(2) It appears some agreement is coalescing on four levels, roughly: beginner, intermediate, advanced, and dan (pro to be eliminated since it's unused). To move the debate along, let's take those as the "proposal", and discussion fine points. If more or fewer levels are desired, they can be discussed in dissenting opinions. Two issues I think need to be defined are the names to be used and the rank split.
Names should be short (number of letters), meaningful (M), and easily understood (U). Several interesting alternatives have been proposed, which are mentioned without attribution.
"beginner": in use, 8, M, U "elementary": 10, M, U "introductory": 12, M, U "double-digit kyu": 16, M, U "single-digit kyu": 16, M, U "DDK": 3, M "SDK": 3, M "intermediate: 12, M, mostly U "advanced": in use, 8, M, mostly U
novice, novitiate, initiate, adept, master, apprentice, journeyman, expert, virtuoso, learner, neophyte, tyro, greenhorn, tenderfoot, proficient, skilled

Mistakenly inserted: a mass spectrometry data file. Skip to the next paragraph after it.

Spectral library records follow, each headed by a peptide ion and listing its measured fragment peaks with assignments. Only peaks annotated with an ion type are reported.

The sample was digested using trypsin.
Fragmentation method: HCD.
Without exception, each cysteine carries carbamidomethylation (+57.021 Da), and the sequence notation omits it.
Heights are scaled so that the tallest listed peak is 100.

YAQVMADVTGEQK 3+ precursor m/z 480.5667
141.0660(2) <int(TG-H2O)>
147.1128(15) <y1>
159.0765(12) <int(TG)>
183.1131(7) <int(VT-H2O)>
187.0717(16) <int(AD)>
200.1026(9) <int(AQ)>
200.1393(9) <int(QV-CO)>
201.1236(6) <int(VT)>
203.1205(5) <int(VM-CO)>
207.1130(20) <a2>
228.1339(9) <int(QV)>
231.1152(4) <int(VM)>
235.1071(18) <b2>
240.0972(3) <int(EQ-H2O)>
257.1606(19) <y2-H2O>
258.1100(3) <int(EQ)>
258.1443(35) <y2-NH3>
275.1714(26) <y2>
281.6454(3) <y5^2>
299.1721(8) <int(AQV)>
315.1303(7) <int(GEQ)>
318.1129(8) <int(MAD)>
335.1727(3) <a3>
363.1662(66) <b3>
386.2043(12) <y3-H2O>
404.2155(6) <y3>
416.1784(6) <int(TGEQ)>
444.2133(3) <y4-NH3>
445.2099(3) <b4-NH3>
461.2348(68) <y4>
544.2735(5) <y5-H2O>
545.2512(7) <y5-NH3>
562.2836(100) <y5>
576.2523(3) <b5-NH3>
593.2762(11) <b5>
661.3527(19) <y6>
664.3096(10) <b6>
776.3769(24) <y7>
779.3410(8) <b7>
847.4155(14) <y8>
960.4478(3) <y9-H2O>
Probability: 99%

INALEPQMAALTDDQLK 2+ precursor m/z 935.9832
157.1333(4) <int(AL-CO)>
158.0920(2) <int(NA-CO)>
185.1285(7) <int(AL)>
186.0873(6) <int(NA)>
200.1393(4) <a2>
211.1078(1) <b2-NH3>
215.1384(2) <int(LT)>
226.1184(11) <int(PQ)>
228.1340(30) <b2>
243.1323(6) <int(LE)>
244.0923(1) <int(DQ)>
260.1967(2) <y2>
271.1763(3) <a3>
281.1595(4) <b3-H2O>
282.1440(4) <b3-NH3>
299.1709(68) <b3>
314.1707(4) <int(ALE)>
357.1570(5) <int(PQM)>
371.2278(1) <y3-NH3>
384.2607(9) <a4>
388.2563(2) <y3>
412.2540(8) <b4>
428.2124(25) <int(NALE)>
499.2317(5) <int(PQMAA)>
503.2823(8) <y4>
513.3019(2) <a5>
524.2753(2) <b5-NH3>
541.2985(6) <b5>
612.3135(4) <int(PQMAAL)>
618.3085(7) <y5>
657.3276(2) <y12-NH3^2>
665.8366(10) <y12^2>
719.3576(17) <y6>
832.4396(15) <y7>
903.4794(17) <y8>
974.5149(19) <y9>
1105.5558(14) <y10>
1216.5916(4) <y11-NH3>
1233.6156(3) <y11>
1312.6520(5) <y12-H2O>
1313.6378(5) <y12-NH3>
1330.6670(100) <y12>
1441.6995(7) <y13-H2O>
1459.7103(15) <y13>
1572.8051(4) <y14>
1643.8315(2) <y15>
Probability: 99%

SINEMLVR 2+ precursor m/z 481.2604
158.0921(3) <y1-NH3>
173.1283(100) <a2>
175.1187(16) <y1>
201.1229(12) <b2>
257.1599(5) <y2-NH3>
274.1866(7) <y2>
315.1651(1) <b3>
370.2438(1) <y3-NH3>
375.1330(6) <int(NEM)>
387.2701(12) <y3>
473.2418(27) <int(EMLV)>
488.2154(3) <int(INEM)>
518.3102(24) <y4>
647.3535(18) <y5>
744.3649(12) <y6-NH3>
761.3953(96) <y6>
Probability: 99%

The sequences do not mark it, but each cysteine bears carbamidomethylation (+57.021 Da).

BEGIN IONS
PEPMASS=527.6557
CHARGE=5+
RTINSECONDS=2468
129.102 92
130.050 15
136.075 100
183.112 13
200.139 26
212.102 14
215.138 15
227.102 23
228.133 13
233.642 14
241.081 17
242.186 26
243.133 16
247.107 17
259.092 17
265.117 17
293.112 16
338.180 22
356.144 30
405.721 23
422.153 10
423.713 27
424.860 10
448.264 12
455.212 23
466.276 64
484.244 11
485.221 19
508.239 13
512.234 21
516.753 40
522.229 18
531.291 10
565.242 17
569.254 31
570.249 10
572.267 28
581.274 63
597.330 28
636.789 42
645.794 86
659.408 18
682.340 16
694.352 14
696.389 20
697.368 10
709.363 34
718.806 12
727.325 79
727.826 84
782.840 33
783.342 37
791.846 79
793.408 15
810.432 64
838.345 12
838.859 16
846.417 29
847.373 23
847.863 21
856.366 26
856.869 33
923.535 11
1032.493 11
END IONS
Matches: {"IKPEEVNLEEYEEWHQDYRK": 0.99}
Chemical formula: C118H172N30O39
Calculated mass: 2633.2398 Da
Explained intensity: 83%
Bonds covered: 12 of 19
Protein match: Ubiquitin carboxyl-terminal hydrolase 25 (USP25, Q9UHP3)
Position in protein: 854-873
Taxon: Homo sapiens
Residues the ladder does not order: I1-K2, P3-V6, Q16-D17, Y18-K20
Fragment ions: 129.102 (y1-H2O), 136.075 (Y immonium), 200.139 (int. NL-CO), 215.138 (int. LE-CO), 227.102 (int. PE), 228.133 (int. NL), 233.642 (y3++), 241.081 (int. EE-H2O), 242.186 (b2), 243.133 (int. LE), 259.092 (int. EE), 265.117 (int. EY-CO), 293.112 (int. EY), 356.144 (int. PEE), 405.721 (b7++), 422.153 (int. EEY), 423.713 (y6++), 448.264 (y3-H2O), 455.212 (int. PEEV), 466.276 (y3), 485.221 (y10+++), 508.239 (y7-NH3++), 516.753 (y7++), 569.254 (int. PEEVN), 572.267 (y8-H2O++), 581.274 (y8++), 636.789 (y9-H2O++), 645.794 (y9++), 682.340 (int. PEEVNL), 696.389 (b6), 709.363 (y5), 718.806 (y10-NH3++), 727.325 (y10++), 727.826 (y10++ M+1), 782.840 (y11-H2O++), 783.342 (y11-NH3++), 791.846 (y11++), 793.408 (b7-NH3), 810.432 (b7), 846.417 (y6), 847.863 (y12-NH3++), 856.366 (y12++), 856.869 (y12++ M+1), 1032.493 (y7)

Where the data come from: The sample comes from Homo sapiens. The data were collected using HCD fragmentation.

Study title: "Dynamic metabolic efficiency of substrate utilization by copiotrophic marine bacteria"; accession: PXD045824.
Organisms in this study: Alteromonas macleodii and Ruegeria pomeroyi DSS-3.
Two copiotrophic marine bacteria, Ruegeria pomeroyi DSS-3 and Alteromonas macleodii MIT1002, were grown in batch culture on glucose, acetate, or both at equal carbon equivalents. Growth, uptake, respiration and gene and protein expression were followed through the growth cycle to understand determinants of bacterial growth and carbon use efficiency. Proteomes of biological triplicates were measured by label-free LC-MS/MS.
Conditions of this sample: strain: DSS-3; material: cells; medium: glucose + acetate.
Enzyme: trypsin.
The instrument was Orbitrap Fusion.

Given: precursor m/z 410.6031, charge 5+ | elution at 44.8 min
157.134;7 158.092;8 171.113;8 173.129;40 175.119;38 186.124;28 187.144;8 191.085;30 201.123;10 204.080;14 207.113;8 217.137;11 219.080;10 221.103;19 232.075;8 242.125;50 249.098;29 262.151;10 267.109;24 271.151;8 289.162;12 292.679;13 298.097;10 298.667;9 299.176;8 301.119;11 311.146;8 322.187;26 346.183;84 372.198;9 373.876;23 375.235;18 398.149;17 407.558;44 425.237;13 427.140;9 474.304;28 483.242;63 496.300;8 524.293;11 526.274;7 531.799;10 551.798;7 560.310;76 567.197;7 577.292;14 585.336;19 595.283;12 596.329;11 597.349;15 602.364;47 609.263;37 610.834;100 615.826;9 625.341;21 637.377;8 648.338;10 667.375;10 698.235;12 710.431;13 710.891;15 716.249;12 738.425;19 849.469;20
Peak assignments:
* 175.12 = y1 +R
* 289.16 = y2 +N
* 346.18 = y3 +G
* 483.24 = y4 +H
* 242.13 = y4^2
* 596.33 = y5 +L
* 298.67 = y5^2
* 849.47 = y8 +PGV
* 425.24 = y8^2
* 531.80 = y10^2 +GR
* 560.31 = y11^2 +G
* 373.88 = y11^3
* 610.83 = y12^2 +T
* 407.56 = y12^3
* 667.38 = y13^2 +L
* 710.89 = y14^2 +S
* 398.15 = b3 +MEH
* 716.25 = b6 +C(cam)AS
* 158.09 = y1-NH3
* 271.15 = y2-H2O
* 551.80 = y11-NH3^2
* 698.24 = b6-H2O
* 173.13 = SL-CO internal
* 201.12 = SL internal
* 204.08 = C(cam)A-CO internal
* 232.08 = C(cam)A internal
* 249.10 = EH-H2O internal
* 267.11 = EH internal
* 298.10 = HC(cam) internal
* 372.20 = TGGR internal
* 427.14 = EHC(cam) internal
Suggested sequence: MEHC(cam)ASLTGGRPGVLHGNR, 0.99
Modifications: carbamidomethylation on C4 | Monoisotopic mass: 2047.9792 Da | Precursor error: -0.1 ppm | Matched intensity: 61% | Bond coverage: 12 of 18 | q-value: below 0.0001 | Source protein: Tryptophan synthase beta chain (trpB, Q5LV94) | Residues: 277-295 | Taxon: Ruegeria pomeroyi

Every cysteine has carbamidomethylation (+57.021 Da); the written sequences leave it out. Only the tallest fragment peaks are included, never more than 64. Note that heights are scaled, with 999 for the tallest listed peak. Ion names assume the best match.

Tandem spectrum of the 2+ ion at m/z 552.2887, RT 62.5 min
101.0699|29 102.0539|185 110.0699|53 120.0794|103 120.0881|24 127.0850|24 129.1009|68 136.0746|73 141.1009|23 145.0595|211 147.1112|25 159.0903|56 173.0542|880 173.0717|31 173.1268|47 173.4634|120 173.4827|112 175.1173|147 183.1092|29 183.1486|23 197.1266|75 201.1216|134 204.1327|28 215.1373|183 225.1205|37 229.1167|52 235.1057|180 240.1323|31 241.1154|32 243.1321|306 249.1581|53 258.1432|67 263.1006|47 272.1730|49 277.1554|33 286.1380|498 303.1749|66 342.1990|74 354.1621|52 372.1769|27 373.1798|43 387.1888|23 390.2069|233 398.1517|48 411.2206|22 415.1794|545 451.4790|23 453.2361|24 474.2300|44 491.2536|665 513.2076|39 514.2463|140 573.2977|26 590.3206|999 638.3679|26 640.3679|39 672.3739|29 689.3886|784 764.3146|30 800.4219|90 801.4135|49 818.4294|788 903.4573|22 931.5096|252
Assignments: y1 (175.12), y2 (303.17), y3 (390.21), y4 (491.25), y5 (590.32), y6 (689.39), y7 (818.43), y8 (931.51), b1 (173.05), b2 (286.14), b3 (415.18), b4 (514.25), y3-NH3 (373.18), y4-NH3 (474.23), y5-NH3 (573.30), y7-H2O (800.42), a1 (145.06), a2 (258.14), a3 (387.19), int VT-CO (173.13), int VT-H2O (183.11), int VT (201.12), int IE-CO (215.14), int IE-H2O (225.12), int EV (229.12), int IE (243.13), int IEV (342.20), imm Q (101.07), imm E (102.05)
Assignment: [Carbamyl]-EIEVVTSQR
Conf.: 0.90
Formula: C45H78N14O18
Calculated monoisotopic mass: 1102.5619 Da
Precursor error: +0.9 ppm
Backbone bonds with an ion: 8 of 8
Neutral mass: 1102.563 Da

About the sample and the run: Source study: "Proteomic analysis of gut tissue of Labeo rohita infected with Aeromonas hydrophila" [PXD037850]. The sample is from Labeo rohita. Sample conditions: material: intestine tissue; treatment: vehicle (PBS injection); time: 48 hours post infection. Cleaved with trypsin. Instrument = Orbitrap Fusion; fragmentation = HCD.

Ranks could be split as: up-to 20k, 20k to 10k, 10k to 1k, 1d and up. There should be some recognition that any split is going to be fuzzy and therefore some overlap should be expected and perhaps made explicit.
Bill: I think that it's important to have a category for true novices, with introductory material. For instance, anything more difficult than killing a group by playing in the center of an eye with 3 points would probably be too advanced for that category. If I had to give a rank range for it, I would say 30 - 40 kyu.
unkx80: I agree. The categories "Introductory", "Beginner", "Intermediate", "Advanced" and "Dan"/"Expert" would be good. =)
2003 July 10
There is clear consensus that a measure would be an improvement, there are just differences in the details. I suspect that as soon as there is enough agreed upon detail for implementation, Arno will not hesitate to build it. While I also could accept all alternatives above, this is what I guess has most support. I like the range idea but I also like small steps. One small step that
- would not hurt later further differentiation/more advanced mechanisms in the future
- would immediately help address the stated problems
Lets's ask Arno at guinea pigs feedback to create these levels:
- 40-30 kyu